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After looking at Russell’s paradox, one thing led to another and I wound up writing fixed-point combinator.
Lovely! I added some remarks on general recursion and typed $\lambda$-calculus.
Very cool additions, Mike!
Some trivial edits, check if you like them:
In the Idea-section after
term $Y$
I included
term $Y$ (of function type)
to make clear what kind of term we are talking about (necessary, since the line above says we can do this generally in type theory).
Then the word “applied” just a little bit further down I gave a hyperlink to evaluation map. Maybe there should be a more dedicated entry for this, but I think in any case “function application” is a technical term that should be hyperlinked to its explanation.
I also made “recursive function” and “programming language” into hyperlinks, even though the entries do not exist yet.
You really mean to write “unityped $\lambda$-calculus” instead of “untyped $\lambda$-calculus”?
In any case, I made that term, too, redirect to lambda-calculus.
They really mean the same thing; an untyped whatever doesn’t really have zero types; it has one type, which you then don’t bother to mention.
I understand that non-typed means that there is precisely one type. But I am still wondering if the author of those lines did indeed mean to write and link to “unityped”.
We did have a redirect for “untyped lambda-calculus”. Google knows no “unityped lambda-calculus”. My impression is that – whatever the logic of terminology might be – the conventional term is “untyped” and that it would be clearer to use that.
But anyway, both terms now redirect to “lambda-calculus”. I suggest that whoever is fond of “unityped” should there add a corresponding comment.
I did mean to write and link to “unityped”. Thanks for making the redirect; I added a comment to lambda calculus.
On the other hand, I don’t really like the parenthetical “(of function type)” because of the unityped case (and also because it makes an already long and involved sentence more long and involved). Surely in a (multi)typed context, the fact that we are applying $Y$ to something means automatically that it must be of function type?
Surely in a (multi)typed context, the fact that we are applying Y to something means automatically that it must be of function type?
Let’s just add some link behind which the user can find an explanation of what it means to “apply a term to another term”.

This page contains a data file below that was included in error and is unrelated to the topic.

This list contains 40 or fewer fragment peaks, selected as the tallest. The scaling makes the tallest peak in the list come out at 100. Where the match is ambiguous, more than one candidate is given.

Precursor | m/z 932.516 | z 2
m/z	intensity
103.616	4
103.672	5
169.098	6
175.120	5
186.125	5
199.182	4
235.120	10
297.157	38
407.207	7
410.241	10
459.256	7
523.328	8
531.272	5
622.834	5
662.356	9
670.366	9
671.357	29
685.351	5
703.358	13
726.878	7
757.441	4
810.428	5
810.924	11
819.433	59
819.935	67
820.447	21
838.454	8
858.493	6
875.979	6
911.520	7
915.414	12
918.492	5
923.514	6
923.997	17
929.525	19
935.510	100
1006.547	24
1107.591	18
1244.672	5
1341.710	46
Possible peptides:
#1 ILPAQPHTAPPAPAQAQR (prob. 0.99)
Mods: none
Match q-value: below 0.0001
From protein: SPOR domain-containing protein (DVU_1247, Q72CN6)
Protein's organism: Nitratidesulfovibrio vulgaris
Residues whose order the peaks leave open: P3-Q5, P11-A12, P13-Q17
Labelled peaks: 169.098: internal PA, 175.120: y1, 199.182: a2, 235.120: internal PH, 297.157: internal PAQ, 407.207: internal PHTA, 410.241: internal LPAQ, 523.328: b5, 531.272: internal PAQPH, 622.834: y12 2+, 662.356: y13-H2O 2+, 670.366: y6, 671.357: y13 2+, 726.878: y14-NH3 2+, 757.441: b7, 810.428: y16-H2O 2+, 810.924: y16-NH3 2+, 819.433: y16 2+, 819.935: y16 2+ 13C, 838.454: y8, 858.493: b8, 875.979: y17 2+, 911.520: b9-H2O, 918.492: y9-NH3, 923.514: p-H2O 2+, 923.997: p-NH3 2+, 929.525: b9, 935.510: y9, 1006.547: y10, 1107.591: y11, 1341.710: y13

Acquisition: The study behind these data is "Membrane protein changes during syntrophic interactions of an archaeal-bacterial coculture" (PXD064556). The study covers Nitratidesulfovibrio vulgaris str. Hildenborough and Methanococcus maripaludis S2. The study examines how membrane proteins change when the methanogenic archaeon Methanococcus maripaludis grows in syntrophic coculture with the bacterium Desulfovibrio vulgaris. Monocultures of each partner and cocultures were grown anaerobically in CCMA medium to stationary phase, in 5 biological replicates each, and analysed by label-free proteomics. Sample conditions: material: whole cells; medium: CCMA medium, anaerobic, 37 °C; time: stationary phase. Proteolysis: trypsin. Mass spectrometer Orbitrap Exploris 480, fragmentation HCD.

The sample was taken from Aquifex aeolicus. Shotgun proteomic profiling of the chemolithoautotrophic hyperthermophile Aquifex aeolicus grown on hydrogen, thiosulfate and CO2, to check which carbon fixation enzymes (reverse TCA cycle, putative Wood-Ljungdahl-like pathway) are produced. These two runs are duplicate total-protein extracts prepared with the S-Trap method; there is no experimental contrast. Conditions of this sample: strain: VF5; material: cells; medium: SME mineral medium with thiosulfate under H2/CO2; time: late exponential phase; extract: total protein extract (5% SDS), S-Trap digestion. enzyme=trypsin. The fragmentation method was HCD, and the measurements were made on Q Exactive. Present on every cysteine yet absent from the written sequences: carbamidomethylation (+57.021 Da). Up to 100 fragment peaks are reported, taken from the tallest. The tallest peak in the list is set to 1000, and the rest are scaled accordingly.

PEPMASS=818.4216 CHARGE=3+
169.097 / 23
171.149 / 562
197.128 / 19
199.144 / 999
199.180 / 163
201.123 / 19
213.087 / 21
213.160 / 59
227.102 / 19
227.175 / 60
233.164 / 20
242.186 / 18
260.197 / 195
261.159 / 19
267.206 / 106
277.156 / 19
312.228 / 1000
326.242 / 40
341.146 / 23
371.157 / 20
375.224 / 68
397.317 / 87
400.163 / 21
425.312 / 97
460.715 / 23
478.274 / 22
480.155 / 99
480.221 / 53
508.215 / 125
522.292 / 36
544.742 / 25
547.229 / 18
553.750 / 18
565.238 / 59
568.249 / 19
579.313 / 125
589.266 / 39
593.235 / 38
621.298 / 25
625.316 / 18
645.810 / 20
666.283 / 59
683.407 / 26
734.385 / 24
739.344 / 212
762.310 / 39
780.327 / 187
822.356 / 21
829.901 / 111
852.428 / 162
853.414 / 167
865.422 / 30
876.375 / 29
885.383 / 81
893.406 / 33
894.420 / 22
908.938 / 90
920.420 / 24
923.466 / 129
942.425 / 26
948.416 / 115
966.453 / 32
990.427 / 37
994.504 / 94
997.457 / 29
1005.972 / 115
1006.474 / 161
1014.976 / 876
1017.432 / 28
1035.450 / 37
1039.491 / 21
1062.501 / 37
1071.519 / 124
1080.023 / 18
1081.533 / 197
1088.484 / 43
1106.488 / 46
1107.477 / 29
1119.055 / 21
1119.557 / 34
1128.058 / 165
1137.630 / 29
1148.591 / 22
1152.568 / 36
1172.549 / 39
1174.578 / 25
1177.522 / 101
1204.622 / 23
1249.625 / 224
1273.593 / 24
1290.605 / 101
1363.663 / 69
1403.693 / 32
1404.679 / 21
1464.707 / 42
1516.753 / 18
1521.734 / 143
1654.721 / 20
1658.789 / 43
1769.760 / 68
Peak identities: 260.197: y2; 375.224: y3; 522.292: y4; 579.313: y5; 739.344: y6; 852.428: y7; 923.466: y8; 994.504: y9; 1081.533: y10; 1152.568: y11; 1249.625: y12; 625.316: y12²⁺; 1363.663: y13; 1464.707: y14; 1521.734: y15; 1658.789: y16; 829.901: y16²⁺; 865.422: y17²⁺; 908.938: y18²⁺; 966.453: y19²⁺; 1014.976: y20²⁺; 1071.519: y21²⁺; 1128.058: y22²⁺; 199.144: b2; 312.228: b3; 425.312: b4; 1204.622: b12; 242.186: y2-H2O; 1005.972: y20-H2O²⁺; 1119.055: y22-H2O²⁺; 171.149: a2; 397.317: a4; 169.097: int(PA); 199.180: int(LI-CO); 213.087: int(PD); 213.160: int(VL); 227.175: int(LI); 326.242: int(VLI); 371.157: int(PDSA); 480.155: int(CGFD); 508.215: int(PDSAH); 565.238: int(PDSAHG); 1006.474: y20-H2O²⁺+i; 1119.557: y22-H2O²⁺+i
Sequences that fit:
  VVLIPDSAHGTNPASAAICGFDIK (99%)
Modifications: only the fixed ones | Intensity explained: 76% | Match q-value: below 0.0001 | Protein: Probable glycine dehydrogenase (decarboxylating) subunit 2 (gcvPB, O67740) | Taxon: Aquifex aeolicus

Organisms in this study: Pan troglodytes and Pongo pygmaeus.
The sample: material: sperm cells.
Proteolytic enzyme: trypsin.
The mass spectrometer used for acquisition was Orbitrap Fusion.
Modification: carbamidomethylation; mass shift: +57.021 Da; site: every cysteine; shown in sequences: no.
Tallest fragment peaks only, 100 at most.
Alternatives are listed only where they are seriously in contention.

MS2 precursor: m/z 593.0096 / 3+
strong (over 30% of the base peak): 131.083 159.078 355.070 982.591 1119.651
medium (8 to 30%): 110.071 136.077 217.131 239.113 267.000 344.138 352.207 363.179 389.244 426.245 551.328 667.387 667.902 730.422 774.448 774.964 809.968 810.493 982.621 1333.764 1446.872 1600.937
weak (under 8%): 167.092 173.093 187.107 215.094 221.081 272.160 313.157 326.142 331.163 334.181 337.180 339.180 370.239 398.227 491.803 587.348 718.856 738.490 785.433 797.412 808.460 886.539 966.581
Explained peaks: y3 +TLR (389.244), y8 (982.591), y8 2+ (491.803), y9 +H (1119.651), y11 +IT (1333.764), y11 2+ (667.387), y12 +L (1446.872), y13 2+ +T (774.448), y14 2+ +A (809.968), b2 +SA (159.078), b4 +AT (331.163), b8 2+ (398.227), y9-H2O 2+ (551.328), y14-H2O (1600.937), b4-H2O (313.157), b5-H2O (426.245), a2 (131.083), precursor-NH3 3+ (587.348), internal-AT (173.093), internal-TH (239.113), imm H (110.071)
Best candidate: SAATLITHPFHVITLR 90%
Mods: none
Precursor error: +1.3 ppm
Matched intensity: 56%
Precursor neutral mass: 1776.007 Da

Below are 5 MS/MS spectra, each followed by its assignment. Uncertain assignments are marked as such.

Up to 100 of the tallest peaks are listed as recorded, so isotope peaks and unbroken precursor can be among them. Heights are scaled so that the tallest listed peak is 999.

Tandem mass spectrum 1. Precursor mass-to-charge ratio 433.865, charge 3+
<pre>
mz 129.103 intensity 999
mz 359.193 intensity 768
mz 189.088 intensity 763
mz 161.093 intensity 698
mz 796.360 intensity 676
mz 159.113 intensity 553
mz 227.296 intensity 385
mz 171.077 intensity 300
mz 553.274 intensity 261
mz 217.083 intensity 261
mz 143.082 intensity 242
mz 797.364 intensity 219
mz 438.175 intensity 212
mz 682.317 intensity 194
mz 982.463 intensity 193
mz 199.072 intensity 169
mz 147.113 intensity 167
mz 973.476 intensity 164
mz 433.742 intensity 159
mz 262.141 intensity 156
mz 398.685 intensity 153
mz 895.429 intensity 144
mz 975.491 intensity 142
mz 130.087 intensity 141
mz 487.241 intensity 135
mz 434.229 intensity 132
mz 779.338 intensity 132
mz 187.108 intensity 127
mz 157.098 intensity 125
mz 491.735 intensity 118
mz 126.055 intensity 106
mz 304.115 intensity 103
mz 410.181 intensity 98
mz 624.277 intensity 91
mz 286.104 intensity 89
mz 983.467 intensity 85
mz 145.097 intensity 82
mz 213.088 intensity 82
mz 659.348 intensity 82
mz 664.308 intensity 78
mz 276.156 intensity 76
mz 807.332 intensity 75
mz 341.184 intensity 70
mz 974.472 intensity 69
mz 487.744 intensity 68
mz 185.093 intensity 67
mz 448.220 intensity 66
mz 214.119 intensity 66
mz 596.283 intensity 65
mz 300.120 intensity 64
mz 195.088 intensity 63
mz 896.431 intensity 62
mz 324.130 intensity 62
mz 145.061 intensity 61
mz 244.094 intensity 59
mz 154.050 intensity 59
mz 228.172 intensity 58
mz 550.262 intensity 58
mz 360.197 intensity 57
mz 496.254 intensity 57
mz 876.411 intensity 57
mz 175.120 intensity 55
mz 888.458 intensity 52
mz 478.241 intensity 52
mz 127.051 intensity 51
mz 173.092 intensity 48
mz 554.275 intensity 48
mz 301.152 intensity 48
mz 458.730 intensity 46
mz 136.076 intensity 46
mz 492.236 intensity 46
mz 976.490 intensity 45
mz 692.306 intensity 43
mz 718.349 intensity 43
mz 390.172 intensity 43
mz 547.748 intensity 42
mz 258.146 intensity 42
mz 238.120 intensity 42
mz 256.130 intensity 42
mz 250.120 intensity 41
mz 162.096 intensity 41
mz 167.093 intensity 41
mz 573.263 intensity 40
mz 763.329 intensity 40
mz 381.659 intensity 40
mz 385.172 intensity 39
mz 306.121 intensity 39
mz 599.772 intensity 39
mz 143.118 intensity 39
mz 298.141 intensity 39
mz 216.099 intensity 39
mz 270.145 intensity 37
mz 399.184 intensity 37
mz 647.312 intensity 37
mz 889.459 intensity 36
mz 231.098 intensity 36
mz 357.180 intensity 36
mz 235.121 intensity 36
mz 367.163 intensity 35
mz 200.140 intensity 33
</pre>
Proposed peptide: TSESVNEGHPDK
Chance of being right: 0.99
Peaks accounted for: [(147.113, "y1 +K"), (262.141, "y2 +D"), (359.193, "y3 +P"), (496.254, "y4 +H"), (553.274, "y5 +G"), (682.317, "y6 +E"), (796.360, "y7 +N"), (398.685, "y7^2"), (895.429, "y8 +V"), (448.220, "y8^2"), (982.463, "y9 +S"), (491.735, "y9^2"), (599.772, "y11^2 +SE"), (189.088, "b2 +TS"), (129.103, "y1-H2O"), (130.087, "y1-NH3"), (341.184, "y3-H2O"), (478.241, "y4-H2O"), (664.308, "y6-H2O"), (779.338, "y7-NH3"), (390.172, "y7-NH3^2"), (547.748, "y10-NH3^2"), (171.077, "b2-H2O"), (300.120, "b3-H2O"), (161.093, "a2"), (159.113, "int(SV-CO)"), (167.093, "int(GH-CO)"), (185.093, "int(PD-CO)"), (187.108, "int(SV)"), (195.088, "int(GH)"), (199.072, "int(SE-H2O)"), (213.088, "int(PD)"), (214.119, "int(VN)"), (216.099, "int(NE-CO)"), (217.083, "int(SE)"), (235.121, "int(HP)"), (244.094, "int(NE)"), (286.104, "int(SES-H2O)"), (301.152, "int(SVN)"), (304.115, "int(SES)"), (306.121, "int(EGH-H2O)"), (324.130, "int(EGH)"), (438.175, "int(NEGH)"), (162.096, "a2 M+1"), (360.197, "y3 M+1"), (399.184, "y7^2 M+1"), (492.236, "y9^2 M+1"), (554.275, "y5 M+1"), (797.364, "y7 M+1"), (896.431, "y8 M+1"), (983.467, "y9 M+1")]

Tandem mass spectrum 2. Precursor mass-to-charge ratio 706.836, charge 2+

Okay, done!
Thanks!! (I already said this in another thread, but I should say it here :-)
I have just added a few more links back and forth, here and there.
Thanks! I haven’t looked at the paper, but the brief description you added to the entry looks a bit weird. Can you say anything about what the purpose of this example is? Is it that one can make lots of fixed-point combinators by adding lots of stuff that gets ignored?
What’s the value in constructing new fixed point combinators from old ones?
In general, can $Y_K$ be constructed to have any number of $L$s (as long as we modify $L$ accordingly)? Is the $Y$-combinator a special case of $Y_K$ with $K = 2$? If so, let me know and I’ll elaborate on this in the Untyped $\lambda$-calculus section.
The SKI fixed-point combinator mentioned in the Combinatory logic section:
$Y = S(K (S I I))(S(S (K S)(S(K K)I)))(K (S I I))$does not seem to actually be a fixed-point combinator upon closer inspection. Maybe a typo was made. See my math.se post. I’m waiting on confirmation either from math.se or from this forum before editing. Thanks.
Just to highlight that the expression in question in comment #17 (the one here) was added in rev 1, Aug 2012 by Todd Trimble (who may no longer be reading the forum here). Later in rev 6 Todd added what seems to be meant as a pointer to a proof.
Re: comment #18. I think there might be an error in:
$\array{ Y &= & \lambda y. (s I I)(s(k y)(s I I)) \\ &= & s(\lambda y. s I I)(\lambda y. s(k y)(s I I)) }$I think the second line, $s(\lambda y. s I I)(\lambda y. s(k y)(s I I))$ is actually equal to $\lambda y. ((s I I)y)(s(k y)(s I I))$ which is slightly different than the first line.
Re: comment #18. I think there might be an error in:
$\array{ Y &= & \lambda y. (s I I)(s(k y)(s I I)) \\ &= & s(\lambda y. s I I)(\lambda y. s(k y)(s I I)) }$I think the second line, $s(\lambda y. s I I)(\lambda y. s(k y)(s I I))$, is actually equal to $\lambda y. ((s I I)y)(s(k y)(s I I))$ which is slightly different than the first line.
If you see a way to fix the entry (or entries), it would be much appreciated.
Please disregard comments #19 and #20. I was mistaken - that is not the error in pointer to a proof. The step from the first line to the second line is correct. On the other hand there’s an error in the third step. If possible, delete those comments.
On the other hand, I did find the error in pointer to a proof. The error is in the third line and I describe it in detail in this other math.se post. Please double check my work. Thanks.
If Todd isn’t reading the forum right now, there may not be anyone here who can check your work. I probably could in principle, but my brain isn’t currently formatted for combinatory logic and I don’t have the time to reformat it for the foreseeable future. If you and the others at math.se are confident in your fixes, please go ahead and edit the pages. Thanks!
Thanks for chasing this down!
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